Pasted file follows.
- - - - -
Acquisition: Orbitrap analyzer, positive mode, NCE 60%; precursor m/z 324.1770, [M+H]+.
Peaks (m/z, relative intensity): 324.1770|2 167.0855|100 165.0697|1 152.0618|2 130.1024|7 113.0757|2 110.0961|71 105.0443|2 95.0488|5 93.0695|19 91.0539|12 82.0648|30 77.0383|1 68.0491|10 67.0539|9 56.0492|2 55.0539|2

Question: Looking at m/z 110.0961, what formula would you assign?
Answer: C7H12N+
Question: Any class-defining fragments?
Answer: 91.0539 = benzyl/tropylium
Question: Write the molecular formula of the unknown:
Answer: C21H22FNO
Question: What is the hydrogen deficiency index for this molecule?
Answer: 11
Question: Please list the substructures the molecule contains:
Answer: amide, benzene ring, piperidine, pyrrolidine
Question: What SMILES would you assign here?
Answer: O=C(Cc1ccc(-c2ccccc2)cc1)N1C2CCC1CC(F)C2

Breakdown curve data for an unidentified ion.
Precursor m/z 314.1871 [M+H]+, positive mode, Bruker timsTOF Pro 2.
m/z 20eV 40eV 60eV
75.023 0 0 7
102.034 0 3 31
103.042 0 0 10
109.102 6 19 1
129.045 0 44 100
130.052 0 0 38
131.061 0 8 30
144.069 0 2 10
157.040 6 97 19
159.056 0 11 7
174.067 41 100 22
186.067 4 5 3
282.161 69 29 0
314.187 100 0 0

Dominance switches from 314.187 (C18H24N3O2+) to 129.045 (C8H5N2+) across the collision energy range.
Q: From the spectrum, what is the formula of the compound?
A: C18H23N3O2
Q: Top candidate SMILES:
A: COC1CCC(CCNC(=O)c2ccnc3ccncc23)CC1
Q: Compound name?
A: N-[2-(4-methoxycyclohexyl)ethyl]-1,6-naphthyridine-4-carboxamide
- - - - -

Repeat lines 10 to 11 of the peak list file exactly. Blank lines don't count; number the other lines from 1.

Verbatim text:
Answer: 11
Question: Please list the substructures the molecule contains: